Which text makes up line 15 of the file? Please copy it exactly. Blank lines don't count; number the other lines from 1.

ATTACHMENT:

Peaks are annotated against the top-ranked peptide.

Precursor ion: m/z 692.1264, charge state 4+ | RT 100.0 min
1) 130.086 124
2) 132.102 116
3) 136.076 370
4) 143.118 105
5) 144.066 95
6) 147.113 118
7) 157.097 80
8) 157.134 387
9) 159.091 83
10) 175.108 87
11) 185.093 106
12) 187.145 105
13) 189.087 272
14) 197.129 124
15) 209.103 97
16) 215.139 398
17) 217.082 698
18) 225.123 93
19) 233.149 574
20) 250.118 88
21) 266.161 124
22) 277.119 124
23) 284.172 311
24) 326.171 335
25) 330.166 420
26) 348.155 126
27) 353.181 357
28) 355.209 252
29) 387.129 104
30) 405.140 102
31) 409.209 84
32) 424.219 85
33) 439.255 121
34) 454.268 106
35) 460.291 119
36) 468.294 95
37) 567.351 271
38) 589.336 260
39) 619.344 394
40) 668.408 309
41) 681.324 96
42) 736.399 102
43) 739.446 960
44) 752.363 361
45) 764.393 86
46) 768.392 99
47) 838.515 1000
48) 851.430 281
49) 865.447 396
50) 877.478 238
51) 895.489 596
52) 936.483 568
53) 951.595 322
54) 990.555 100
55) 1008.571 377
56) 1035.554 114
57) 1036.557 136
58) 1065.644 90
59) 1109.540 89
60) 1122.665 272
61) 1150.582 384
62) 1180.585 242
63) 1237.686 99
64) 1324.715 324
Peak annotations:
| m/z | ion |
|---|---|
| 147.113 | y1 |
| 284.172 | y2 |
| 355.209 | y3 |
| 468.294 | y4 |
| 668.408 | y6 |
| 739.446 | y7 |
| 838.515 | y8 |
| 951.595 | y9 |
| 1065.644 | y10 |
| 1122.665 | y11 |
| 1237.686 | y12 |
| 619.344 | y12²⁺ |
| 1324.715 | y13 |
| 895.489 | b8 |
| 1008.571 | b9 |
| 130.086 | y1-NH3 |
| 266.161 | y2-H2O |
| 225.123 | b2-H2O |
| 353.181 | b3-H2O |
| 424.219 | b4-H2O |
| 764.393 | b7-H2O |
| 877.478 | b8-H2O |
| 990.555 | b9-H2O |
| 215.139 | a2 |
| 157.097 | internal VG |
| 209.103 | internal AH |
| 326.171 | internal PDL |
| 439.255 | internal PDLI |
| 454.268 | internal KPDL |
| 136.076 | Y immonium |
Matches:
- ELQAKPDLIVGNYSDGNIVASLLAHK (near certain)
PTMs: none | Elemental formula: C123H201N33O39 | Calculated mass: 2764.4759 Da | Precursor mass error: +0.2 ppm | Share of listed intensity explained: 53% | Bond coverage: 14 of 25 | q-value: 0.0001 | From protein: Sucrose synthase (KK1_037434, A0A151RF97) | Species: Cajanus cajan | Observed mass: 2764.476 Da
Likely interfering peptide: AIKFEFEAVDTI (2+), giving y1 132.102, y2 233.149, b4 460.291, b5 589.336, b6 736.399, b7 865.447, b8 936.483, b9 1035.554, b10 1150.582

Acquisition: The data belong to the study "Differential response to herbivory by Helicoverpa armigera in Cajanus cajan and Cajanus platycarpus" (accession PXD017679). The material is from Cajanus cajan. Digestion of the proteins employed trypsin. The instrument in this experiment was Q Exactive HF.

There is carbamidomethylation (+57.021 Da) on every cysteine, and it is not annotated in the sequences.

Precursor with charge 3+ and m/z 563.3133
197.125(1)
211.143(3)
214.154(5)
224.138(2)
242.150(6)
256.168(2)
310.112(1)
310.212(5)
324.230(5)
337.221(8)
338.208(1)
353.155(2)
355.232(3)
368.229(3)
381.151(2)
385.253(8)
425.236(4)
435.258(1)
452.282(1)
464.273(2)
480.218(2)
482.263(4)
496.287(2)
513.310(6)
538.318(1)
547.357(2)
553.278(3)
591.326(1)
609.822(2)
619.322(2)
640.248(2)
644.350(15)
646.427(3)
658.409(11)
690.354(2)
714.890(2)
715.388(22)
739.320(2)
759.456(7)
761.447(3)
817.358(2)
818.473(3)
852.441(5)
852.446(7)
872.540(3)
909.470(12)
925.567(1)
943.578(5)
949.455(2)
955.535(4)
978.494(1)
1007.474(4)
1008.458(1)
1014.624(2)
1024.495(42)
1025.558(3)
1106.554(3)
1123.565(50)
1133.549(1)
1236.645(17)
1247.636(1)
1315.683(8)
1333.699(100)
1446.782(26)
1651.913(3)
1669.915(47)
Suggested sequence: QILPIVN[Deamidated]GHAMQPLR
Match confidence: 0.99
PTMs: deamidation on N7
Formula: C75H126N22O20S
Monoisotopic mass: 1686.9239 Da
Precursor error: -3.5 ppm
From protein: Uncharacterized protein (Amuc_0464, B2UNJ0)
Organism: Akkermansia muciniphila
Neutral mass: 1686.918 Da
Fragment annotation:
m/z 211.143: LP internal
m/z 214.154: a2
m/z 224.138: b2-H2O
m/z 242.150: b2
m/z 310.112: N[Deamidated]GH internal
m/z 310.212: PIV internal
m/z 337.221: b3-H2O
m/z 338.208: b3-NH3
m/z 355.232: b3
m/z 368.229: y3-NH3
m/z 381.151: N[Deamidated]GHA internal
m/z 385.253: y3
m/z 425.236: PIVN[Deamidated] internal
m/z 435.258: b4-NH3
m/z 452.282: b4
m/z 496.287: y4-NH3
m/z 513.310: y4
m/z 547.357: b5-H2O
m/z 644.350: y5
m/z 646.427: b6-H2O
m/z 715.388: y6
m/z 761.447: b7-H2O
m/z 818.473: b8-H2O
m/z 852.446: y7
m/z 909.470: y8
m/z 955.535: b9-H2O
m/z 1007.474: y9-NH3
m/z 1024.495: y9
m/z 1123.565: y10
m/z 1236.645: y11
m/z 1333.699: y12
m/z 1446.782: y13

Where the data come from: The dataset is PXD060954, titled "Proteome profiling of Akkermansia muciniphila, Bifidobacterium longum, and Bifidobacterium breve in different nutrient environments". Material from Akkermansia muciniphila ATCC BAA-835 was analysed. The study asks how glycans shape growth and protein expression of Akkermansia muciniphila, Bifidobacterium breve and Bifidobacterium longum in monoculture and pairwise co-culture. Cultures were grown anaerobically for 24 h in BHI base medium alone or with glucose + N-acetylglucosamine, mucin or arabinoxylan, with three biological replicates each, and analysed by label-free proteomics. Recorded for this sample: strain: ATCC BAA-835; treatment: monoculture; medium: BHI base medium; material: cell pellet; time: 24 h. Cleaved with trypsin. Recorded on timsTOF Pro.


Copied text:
13) 189.087 272